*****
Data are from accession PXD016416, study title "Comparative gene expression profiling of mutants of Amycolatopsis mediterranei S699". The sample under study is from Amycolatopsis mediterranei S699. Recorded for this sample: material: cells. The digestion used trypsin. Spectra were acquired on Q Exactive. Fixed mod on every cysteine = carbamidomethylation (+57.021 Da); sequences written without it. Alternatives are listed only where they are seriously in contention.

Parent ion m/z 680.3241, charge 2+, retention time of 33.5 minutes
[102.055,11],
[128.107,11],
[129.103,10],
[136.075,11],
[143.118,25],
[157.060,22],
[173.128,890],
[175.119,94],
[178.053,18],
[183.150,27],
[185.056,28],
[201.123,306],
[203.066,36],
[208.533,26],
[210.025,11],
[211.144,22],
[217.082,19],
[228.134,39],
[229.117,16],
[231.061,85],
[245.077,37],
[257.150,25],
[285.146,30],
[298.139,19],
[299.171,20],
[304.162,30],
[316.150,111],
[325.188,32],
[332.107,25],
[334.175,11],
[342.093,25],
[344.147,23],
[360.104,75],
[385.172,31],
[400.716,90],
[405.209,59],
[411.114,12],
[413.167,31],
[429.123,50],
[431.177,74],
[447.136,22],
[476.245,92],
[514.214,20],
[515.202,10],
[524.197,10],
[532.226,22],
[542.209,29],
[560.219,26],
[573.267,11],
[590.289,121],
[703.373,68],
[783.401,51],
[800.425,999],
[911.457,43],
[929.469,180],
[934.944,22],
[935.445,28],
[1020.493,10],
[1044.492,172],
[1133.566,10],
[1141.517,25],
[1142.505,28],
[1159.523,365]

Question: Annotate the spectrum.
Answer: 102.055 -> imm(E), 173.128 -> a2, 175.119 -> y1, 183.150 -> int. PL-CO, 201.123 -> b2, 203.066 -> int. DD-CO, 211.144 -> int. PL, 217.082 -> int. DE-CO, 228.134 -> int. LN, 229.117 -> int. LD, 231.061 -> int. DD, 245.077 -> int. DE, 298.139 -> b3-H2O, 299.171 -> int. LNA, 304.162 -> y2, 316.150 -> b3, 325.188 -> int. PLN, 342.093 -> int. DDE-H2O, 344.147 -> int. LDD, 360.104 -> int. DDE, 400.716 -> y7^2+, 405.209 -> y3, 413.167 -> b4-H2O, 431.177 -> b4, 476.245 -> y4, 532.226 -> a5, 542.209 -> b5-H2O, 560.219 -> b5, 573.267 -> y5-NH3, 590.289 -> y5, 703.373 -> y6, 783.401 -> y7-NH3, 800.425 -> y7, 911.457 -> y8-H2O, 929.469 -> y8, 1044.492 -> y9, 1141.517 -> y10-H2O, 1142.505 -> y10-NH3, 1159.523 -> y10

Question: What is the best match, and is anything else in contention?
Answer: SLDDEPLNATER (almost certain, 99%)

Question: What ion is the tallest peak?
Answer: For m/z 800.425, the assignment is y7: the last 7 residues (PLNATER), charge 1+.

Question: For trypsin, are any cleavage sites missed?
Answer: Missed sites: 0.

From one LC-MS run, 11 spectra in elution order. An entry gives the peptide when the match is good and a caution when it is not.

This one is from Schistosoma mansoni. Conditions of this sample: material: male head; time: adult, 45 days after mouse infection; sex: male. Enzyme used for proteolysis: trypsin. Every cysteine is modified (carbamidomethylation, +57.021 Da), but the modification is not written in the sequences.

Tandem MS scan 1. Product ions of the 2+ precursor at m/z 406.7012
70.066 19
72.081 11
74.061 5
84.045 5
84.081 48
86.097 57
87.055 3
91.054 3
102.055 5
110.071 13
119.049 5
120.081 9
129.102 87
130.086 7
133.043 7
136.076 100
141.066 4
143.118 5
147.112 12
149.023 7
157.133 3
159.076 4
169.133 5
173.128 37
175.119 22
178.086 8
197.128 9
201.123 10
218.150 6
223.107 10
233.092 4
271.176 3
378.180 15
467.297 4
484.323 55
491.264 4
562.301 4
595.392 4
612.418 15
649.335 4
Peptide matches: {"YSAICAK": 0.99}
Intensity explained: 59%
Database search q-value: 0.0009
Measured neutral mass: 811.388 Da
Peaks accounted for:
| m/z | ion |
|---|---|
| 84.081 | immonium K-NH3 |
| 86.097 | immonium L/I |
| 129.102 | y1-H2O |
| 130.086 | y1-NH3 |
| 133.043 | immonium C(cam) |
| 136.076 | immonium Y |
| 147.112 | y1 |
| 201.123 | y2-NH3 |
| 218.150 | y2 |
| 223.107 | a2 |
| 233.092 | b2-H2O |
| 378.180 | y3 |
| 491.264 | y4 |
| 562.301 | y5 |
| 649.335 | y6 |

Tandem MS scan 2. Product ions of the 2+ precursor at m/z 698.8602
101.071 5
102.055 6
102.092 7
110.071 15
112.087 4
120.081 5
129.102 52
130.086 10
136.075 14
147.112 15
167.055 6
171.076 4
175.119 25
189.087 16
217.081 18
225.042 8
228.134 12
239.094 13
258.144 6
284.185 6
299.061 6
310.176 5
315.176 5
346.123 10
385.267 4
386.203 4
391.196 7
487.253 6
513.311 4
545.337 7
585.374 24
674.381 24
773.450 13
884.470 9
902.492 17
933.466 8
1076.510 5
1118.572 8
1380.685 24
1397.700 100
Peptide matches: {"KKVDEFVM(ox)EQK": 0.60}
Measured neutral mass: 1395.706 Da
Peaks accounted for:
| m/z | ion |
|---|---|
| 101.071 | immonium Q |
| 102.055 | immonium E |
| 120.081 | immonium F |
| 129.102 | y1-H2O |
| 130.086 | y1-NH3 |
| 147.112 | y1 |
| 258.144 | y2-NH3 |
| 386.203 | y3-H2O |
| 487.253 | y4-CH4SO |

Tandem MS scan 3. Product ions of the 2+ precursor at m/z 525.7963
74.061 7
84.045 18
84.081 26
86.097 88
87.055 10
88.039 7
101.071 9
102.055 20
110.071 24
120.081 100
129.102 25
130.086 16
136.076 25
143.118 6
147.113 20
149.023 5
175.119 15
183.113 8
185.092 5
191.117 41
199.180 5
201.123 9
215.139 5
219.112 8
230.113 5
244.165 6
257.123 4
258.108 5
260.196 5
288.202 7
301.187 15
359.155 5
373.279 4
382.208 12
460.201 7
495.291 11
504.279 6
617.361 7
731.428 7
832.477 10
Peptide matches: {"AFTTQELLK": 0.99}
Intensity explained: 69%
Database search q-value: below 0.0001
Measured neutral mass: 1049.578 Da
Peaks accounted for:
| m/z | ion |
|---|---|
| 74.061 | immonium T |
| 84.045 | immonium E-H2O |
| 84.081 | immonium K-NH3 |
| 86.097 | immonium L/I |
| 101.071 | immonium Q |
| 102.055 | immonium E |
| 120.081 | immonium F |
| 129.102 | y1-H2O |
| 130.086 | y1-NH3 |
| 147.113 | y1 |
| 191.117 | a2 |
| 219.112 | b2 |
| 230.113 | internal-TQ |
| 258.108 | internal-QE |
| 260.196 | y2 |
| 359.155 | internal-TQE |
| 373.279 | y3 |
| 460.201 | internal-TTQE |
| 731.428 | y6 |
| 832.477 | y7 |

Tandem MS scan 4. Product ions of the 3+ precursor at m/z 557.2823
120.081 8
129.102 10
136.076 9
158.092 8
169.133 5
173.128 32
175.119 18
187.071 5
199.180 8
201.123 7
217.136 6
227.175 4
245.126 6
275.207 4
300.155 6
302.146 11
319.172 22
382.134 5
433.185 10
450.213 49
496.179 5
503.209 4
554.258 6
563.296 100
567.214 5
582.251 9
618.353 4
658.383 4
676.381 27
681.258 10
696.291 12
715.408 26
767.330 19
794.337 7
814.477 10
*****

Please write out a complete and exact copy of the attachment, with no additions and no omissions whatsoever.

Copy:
Data are from accession PXD016416, study title "Comparative gene expression profiling of mutants of Amycolatopsis mediterranei S699". The sample under study is from Amycolatopsis mediterranei S699. Recorded for this sample: material: cells. The digestion used trypsin. Spectra were acquired on Q Exactive. Fixed mod on every cysteine = carbamidomethylation (+57.021 Da); sequences written without it. Alternatives are listed only where they are seriously in contention.

Parent ion m/z 680.3241, charge 2+, retention time of 33.5 minutes
[102.055,11],
[128.107,11],
[129.103,10],
[136.075,11],
[143.118,25],
[157.060,22],
[173.128,890],
[175.119,94],
[178.053,18],
[183.150,27],
[185.056,28],
[201.123,306],
[203.066,36],
[208.533,26],
[210.025,11],
[211.144,22],
[217.082,19],
[228.134,39],
[229.117,16],
[231.061,85],
[245.077,37],
[257.150,25],
[285.146,30],
[298.139,19],
[299.171,20],
[304.162,30],
[316.150,111],
[325.188,32],
[332.107,25],
[334.175,11],
[342.093,25],
[344.147,23],
[360.104,75],
[385.172,31],
[400.716,90],
[405.209,59],
[411.114,12],
[413.167,31],
[429.123,50],
[431.177,74],
[447.136,22],
[476.245,92],
[514.214,20],
[515.202,10],
[524.197,10],
[532.226,22],
[542.209,29],
[560.219,26],
[573.267,11],
[590.289,121],
[703.373,68],
[783.401,51],
[800.425,999],
[911.457,43],
[929.469,180],
[934.944,22],
[935.445,28],
[1020.493,10],
[1044.492,172],
[1133.566,10],
[1141.517,25],
[1142.505,28],
[1159.523,365]

Question: Annotate the spectrum.
Answer: 102.055 -> imm(E), 173.128 -> a2, 175.119 -> y1, 183.150 -> int. PL-CO, 201.123 -> b2, 203.066 -> int. DD-CO, 211.144 -> int. PL, 217.082 -> int. DE-CO, 228.134 -> int. LN, 229.117 -> int. LD, 231.061 -> int. DD, 245.077 -> int. DE, 298.139 -> b3-H2O, 299.171 -> int. LNA, 304.162 -> y2, 316.150 -> b3, 325.188 -> int. PLN, 342.093 -> int. DDE-H2O, 344.147 -> int. LDD, 360.104 -> int. DDE, 400.716 -> y7^2+, 405.209 -> y3, 413.167 -> b4-H2O, 431.177 -> b4, 476.245 -> y4, 532.226 -> a5, 542.209 -> b5-H2O, 560.219 -> b5, 573.267 -> y5-NH3, 590.289 -> y5, 703.373 -> y6, 783.401 -> y7-NH3, 800.425 -> y7, 911.457 -> y8-H2O, 929.469 -> y8, 1044.492 -> y9, 1141.517 -> y10-H2O, 1142.505 -> y10-NH3, 1159.523 -> y10

Question: What is the best match, and is anything else in contention?
Answer: SLDDEPLNATER (almost certain, 99%)

Question: What ion is the tallest peak?
Answer: For m/z 800.425, the assignment is y7: the last 7 residues (PLNATER), charge 1+.

Question: For trypsin, are any cleavage sites missed?
Answer: Missed sites: 0.

From one LC-MS run, 11 spectra in elution order. An entry gives the peptide when the match is good and a caution when it is not.

This one is from Schistosoma mansoni. Conditions of this sample: material: male head; time: adult, 45 days after mouse infection; sex: male. Enzyme used for proteolysis: trypsin. Every cysteine is modified (carbamidomethylation, +57.021 Da), but the modification is not written in the sequences.

Tandem MS scan 1. Product ions of the 2+ precursor at m/z 406.7012
70.066 19
72.081 11
74.061 5
84.045 5
84.081 48
86.097 57
87.055 3
91.054 3
102.055 5
110.071 13
119.049 5
120.081 9
129.102 87
130.086 7
133.043 7
136.076 100
141.066 4
143.118 5
147.112 12
149.023 7
157.133 3
159.076 4
169.133 5
173.128 37
175.119 22
178.086 8
197.128 9
201.123 10
218.150 6
223.107 10
233.092 4
271.176 3
378.180 15
467.297 4
484.323 55
491.264 4
562.301 4
595.392 4
612.418 15
649.335 4
Peptide matches: {"YSAICAK": 0.99}
Intensity explained: 59%
Database search q-value: 0.0009
Measured neutral mass: 811.388 Da
Peaks accounted for:
| m/z | ion |
|---|---|
| 84.081 | immonium K-NH3 |
| 86.097 | immonium L/I |
| 129.102 | y1-H2O |
| 130.086 | y1-NH3 |
| 133.043 | immonium C(cam) |
| 136.076 | immonium Y |
| 147.112 | y1 |
| 201.123 | y2-NH3 |
| 218.150 | y2 |
| 223.107 | a2 |
| 233.092 | b2-H2O |
| 378.180 | y3 |
| 491.264 | y4 |
| 562.301 | y5 |
| 649.335 | y6 |

Tandem MS scan 2. Product ions of the 2+ precursor at m/z 698.8602
101.071 5
102.055 6
102.092 7
110.071 15
112.087 4
120.081 5
129.102 52
130.086 10
136.075 14
147.112 15
167.055 6
171.076 4
175.119 25
189.087 16
217.081 18
225.042 8
228.134 12
239.094 13
258.144 6
284.185 6
299.061 6
310.176 5
315.176 5
346.123 10
385.267 4
386.203 4
391.196 7
487.253 6
513.311 4
545.337 7
585.374 24
674.381 24
773.450 13
884.470 9
902.492 17
933.466 8
1076.510 5
1118.572 8
1380.685 24
1397.700 100
Peptide matches: {"KKVDEFVM(ox)EQK": 0.60}
Measured neutral mass: 1395.706 Da
Peaks accounted for:
| m/z | ion |
|---|---|
| 101.071 | immonium Q |
| 102.055 | immonium E |
| 120.081 | immonium F |
| 129.102 | y1-H2O |
| 130.086 | y1-NH3 |
| 147.112 | y1 |
| 258.144 | y2-NH3 |
| 386.203 | y3-H2O |
| 487.253 | y4-CH4SO |

Tandem MS scan 3. Product ions of the 2+ precursor at m/z 525.7963
74.061 7
84.045 18
84.081 26
86.097 88
87.055 10
88.039 7
101.071 9
102.055 20
110.071 24
120.081 100
129.102 25
130.086 16
136.076 25
143.118 6
147.113 20
149.023 5
175.119 15
183.113 8
185.092 5
191.117 41
199.180 5
201.123 9
215.139 5
219.112 8
230.113 5
244.165 6
257.123 4
258.108 5
260.196 5
288.202 7
301.187 15
359.155 5
373.279 4
382.208 12
460.201 7
495.291 11
504.279 6
617.361 7
731.428 7
832.477 10
Peptide matches: {"AFTTQELLK": 0.99}
Intensity explained: 69%
Database search q-value: below 0.0001
Measured neutral mass: 1049.578 Da
Peaks accounted for:
| m/z | ion |
|---|---|
| 74.061 | immonium T |
| 84.045 | immonium E-H2O |
| 84.081 | immonium K-NH3 |
| 86.097 | immonium L/I |
| 101.071 | immonium Q |
| 102.055 | immonium E |
| 120.081 | immonium F |
| 129.102 | y1-H2O |
| 130.086 | y1-NH3 |
| 147.113 | y1 |
| 191.117 | a2 |
| 219.112 | b2 |
| 230.113 | internal-TQ |
| 258.108 | internal-QE |
| 260.196 | y2 |
| 359.155 | internal-TQE |
| 373.279 | y3 |
| 460.201 | internal-TTQE |
| 731.428 | y6 |
| 832.477 | y7 |

Tandem MS scan 4. Product ions of the 3+ precursor at m/z 557.2823
120.081 8
129.102 10
136.076 9
158.092 8
169.133 5
173.128 32
175.119 18
187.071 5
199.180 8
201.123 7
217.136 6
227.175 4
245.126 6
275.207 4
300.155 6
302.146 11
319.172 22
382.134 5
433.185 10
450.213 49
496.179 5
503.209 4
554.258 6
563.296 100
567.214 5
582.251 9
618.353 4
658.383 4
676.381 27
681.258 10
696.291 12
715.408 26
767.330 19
794.337 7
814.477 10